About: This volume shows how and why legal empowerment is important for those exercising their religious rights under various jurisdictions, in conditions of legal pluralism. At the same time, it also questions the thesis that as societies become more modern, they also become less religious.The authors look beyond the rule of law orthodoxy in their consideration of the freedom of religion as a human right and place this discussion in a more plurality-sensitive context. The book sheds more light on the informal and/or customary mechanisms that explain the limited impact of law on individuals and groups, especially in non-Western societies. The focus is on discussing how religion and the exercise of religious rights may or may not empower individuals and social groups and improve access to human rights in general.This book is important reading for academics and practitioners of law and religion, religious rights, religious diversity and cultural difference, as well as NGOs, policy makers, lawyers and advocates at multicultural jurisdictions. It offers a contemporary take on comparative legal studies, with a distinct focus on religion as an identity marker.
Religious freedom, religious discrimination and the workplace, 2016
Authors: Lucy Vickers
Publisher: Hart Publishing
About: This book considers the extent to which religious interests are protected at work, with particular reference to the protection against religious discrimination provided by the Equality Act 2010. It establishes a principled basis for determining the proper scope of religious freedom at work, and considers the interaction of freedom of religion with the right not to be discriminated against on grounds of religion and belief.
The book locates the debates surrounding religion and belief equality within a philosophical and theoretical framework in which the importance of freedom of religion and its role within the workplace are fully debated.
This second edition is fully revised and updated in the light of recent case law from the UK and the European Court of Human Rights, which deals with religious discrimination and freedom of religion.
The Diversity Bargain: And Other Dilemmas of Race, Admissions, and Meritocracy at Elite Universities, 2016
Authors: Natasha K. Warikoo,
Publisher: University of Chicago Press
About: We’ve heard plenty from politicians and experts on affirmative action and higher education, about how universities should intervene—if at all—to ensure a diverse but deserving student population. But what about those for whom these issues matter the most? In this book, Natasha K. Warikoo deeply explores how students themselves think about merit and race at a uniquely pivotal moment: after they have just won the most competitive game of their lives and gained admittance to one of the world’s top universities.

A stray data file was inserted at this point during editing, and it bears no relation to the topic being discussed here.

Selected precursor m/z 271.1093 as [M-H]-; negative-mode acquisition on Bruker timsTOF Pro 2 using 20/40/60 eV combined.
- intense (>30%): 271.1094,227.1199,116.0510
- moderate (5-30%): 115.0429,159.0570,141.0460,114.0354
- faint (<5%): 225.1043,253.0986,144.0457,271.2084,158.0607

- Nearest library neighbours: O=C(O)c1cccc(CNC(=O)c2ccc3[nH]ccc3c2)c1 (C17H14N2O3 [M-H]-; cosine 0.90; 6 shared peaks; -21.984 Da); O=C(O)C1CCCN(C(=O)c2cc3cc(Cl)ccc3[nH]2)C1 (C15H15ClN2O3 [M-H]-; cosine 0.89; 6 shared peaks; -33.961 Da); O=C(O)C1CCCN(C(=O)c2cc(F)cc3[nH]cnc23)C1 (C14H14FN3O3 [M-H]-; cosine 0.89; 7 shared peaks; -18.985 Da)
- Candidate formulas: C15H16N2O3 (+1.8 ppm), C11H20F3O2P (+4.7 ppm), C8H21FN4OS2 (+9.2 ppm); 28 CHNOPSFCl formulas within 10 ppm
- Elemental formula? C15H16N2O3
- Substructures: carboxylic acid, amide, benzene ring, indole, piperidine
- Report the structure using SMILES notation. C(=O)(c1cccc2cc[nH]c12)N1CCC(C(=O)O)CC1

What Warikoo uncovers—talking with both white students and students of color at Harvard, Brown, and Oxford—is absolutely illuminating; and some of it is positively shocking. As she shows, many elite white students understand the value of diversity abstractly, but they ignore the real problems that racial inequality causes and that diversity programs are meant to solve. They stand in fear of being labeled a racist, but they are quick to call foul should a diversity program appear at all to hamper their own chances for advancement. The most troubling result of this ambivalence is what she calls the “diversity bargain,” in which white students reluctantly agree with affirmative action as long as it benefits them by providing a diverse learning environment—racial diversity, in this way, is a commodity, a selling point on a brochure. And as Warikoo shows, universities play a big part in creating these situations. The way they talk about race on campus and the kinds of diversity programs they offer have a huge impact on student attitudes, shaping them either toward ambivalence or, in better cases, toward more productive and considerate understandings of racial difference.
Ultimately, this book demonstrates just how slippery the notions of race, merit, and privilege can be. In doing so, it asks important questions not just about college admissions but what the elite students who have succeeded at it—who will be the world’s future leaders—will do with the social inequalities of the wider world.
Private International Law and Public law, 2016
Authors: Horatia Muir Watt
Publisher: Edward Elgar Publishing
About: The conspicuous absence of private international law from the current global governance debate may be traced in part to its traditional ‘public law taboo’, fed by liberal understandings of statehood and its characteristic public/private divide, in the context of the modern schism between the public and private branches of international law. Alongside an original introduction, the materials assembled in this important collection are of immediate interest to both public and private international lawyers, and more broadly to all those interested in new forms of global governance and the theory of law beyond the state.
45 articles, dating from 1927 to 2014
Speak Now: Marriage Equality on Trial, The Story of Hollingsworth v. Perry, 2016
Authors: Kenji Yoshino
Publisher: Broadway Books
About: Speak Now tells the story of a watershed trial that unfolded over twelve tense days in California in 2010. A trial that legalized same-sex marriage in our most populous state. A trial that interrogated the nature of marriage, the political status of gays and lesbians, the ideal circumstances for raising children, and the ability of direct democracy to protect fundamental rights. A trial that stands as the most potent argument for marriage equality this nation has ever seen.
In telling the story of Hollingsworth v. Perry, the groundbreaking federal lawsuit against Proposition 8, Kenji Yoshino has also written a paean to the vanishing civil trial–an oasis of rationality in what is often a decidedly uncivil debate. Above all, this book is a work of deep humanity, in which Yoshino brings abstract legal arguments to life by sharing his own story of finding love, marrying, and having children as a gay man.
Intellectually rigorous and profoundly compassionate, Speak Now is the definitive account of a landmark civil-rights trial.